Maggie is an altogether more emotional twist on the zombie movie, starring Arnold Schwarzenegger and Abigail Breslin as a father-daughter duo on the verge of being torn apart by a devastating virus.
In part two of our exclusive behind the scenes interview, Maggie director Henry Hobson discusses the enduring appeal of the zombie film – and what tools he'd need to survive a terrifying undead apocalypse...
You often hear nowadays that actors playing zombies are sent to ‘zombie schools’ in order to learn how to act like a member of the undead. Did you employ any such methods in this film?
Actually, no. In the five years it took for Maggie to come together, various zombie projects like The Walking Dead have entered the popular consciousness that play around with the notions of the genre. However, I wanted the original, slow-moving zombies from days of old.
I also wanted to explore the idea that where you’re bitten is the centrepoint of the infection, essentially ground zero. Maggie’s infection stems from her arm and then spreads across the left side of her body. I think that’s a somewhat more ‘real’ version of a zombie, it’s like a communicable disease that spreads slowly. I wanted something that played into the physiology of humans.
So to answer your question, no zombie school, it was more a case of looking at other projects, picking all the best pieces and creating our own unique version.
Do you think the reason the genre continues to resonate with audiences and filmmakers is because, as you say, it deals with physiology, identity and biology?
Yeah, well if you compare zombies to supernatural beings like werewolves and so on, they’re much more relatable. Nothing is more terrifying than something you can believe in. With zombies, there’s an innate human fear of people coming back from the dead, which goes back to very early Paganistic rituals. And we’re also seeing in the news these terrifying reports of communicable diseases, for which there is no cure.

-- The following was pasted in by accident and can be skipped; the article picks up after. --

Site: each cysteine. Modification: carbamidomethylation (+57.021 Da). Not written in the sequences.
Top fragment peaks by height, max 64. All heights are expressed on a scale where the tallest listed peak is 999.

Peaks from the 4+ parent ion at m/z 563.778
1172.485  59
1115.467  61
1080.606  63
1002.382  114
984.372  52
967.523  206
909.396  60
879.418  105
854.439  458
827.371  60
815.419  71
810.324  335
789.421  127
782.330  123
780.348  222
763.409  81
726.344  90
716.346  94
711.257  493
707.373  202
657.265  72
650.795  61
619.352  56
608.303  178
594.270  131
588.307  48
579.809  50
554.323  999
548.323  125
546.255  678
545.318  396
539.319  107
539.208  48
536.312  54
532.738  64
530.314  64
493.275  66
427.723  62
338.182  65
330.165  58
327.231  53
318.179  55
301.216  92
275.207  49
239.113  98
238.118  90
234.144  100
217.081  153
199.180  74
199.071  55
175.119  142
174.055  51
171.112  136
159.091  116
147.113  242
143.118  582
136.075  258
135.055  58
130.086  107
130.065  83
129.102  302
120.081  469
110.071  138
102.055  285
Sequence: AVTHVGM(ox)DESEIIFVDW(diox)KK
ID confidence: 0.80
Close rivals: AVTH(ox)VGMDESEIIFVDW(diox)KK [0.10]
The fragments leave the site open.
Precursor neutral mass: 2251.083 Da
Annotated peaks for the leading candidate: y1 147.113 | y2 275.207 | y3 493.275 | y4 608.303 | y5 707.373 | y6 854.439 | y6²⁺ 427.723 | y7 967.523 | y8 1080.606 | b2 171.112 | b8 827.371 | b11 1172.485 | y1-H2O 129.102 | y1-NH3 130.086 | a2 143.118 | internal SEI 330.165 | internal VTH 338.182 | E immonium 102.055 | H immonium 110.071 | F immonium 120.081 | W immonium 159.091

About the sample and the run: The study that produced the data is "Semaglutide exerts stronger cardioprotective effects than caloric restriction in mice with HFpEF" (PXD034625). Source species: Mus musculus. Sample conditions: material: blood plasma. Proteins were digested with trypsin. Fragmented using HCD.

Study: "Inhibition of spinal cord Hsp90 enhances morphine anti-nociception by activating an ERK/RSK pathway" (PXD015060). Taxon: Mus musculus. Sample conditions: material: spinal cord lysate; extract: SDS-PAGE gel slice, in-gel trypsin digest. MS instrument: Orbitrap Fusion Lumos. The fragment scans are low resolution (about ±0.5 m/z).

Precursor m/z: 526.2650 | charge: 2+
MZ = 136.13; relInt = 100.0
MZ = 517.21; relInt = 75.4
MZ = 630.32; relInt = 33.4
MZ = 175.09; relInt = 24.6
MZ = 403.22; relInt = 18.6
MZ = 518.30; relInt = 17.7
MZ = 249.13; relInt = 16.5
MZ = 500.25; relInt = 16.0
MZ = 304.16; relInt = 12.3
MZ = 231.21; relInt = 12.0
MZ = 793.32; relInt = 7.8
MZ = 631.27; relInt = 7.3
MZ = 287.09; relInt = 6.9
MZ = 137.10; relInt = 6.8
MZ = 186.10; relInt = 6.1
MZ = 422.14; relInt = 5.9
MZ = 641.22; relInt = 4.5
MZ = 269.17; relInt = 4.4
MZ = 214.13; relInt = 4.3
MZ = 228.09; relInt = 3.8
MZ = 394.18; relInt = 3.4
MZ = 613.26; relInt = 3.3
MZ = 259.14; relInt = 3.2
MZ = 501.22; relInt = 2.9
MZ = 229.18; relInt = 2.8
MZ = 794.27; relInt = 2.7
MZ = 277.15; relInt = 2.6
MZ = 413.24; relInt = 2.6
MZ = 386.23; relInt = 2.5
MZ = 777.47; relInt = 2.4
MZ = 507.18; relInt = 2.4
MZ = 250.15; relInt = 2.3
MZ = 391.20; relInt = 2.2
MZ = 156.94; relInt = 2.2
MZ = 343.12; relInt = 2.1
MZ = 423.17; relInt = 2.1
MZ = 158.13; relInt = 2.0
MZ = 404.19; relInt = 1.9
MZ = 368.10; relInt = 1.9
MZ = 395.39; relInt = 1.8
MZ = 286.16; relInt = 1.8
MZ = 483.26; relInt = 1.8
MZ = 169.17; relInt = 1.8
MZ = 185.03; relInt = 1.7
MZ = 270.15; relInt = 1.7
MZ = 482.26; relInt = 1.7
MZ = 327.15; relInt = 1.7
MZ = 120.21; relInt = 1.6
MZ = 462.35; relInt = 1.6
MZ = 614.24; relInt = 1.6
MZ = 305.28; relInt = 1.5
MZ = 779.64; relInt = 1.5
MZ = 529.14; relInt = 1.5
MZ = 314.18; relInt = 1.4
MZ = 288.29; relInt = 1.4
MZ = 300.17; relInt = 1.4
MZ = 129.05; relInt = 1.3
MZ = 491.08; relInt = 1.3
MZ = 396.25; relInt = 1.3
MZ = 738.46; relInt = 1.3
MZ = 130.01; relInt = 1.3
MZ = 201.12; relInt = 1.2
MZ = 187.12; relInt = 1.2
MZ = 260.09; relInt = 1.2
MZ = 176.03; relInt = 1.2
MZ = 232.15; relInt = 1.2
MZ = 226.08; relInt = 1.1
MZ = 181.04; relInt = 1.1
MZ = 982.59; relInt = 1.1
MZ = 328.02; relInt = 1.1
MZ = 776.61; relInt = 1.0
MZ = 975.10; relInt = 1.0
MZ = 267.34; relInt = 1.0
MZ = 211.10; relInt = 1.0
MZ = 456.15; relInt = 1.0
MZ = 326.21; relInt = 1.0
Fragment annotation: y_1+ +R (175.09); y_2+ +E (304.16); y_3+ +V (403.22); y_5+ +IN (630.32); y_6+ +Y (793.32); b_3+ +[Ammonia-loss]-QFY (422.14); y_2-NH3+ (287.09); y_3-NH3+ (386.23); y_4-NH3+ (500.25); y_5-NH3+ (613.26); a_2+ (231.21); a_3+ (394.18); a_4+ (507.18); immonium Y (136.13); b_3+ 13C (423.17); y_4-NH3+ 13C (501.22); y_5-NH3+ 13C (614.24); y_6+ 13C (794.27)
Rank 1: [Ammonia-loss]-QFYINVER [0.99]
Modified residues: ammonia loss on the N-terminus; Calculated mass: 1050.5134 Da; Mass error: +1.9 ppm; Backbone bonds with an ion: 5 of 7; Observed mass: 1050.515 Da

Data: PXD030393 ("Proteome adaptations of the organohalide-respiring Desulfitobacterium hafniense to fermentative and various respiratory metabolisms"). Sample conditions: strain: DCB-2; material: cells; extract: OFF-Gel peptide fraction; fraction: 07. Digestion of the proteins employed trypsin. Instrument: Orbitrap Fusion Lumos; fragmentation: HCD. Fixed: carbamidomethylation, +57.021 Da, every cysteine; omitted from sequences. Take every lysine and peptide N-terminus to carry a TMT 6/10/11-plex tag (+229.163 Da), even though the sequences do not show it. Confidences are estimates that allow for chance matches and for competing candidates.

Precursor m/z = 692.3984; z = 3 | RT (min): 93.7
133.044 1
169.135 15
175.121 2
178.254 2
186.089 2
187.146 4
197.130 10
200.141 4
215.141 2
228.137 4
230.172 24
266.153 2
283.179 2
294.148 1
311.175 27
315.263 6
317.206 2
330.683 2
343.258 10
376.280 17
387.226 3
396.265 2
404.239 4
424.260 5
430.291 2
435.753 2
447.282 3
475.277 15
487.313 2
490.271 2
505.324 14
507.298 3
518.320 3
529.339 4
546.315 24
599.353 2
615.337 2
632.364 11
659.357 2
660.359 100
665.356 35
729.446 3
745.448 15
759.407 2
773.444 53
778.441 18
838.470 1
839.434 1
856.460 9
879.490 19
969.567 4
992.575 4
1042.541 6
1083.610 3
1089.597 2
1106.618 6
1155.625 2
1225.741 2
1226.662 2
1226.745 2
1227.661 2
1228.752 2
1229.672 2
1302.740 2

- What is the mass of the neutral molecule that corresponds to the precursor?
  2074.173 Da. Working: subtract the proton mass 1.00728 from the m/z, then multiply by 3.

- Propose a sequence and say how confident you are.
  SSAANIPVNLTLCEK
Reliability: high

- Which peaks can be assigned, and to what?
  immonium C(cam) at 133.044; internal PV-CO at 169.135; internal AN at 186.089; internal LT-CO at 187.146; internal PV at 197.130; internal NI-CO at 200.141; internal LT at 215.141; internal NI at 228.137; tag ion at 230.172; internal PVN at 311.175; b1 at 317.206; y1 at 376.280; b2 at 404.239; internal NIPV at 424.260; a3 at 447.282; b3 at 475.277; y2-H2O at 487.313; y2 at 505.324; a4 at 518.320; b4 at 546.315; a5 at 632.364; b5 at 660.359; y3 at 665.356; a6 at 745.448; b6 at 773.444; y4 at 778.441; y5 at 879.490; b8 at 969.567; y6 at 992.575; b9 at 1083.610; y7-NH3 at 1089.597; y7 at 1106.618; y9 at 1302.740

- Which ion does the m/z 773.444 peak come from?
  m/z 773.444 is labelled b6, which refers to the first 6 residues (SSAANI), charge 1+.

There’s something terrifying about the idea, even when the actual level of horror is dialled down. The premise of Maggie comes in the question: what would you do? How do you deal with a loved one suffering with the equivalent of a terminal disease? And even worse, this terminal disease is not only incurable, it will also eventually lead to the victim becoming deadly. They will harm you if you don’t take the right precautions.
So there’s a prolonged aspect to it, which we’re not necessarily used to within this genre. We’re used to seeing it dealt with swiftly over the course of, at best, a few minutes, like in Shaun of the Dead for instance. There’s something very visceral and relatable about zombies that eclipses other genres and that’s why it’ll continue for sure.
It’s the thin line between life and death, isn’t it? And when emotions come into it, the situation becomes even more horrifying.
That’s exactly it, you’ve hit the nail on the head. Maggie is a study of the thin line between life and death. When does she stop becoming human? When does she start becoming animalistic?
The desire was to paint a portrait of that change and although it’s a slow, dramatic premise that may not appeal to all, it certainly poses the question: how would I deal with it? How would I deal with my neighbours, someone in my community? All the best zombie films are born of social commentary, from the early zombie films that dealt with race to later movies that grapple with concepts of immigration and so on.
So, the ‘and finally’ question – what are the essential items you personally would need to survive a zombie outbreak?
A shit-ton of petrol and a very fast car! My aim would be to get as far away as possible, to head up to the Highlands of Scotland with a fast car and barricade myself in. I would be wholly inadequate at dealing with a zombie apocalypse. I would perish at the first hurdle, I fear.
Keen to get your zombie fix? Then click here to book your tickets for Maggie, which opens in Cineworld this Friday.
How would you survive the zomb-pocalypse? Tweet us your survival tips @Cineworld.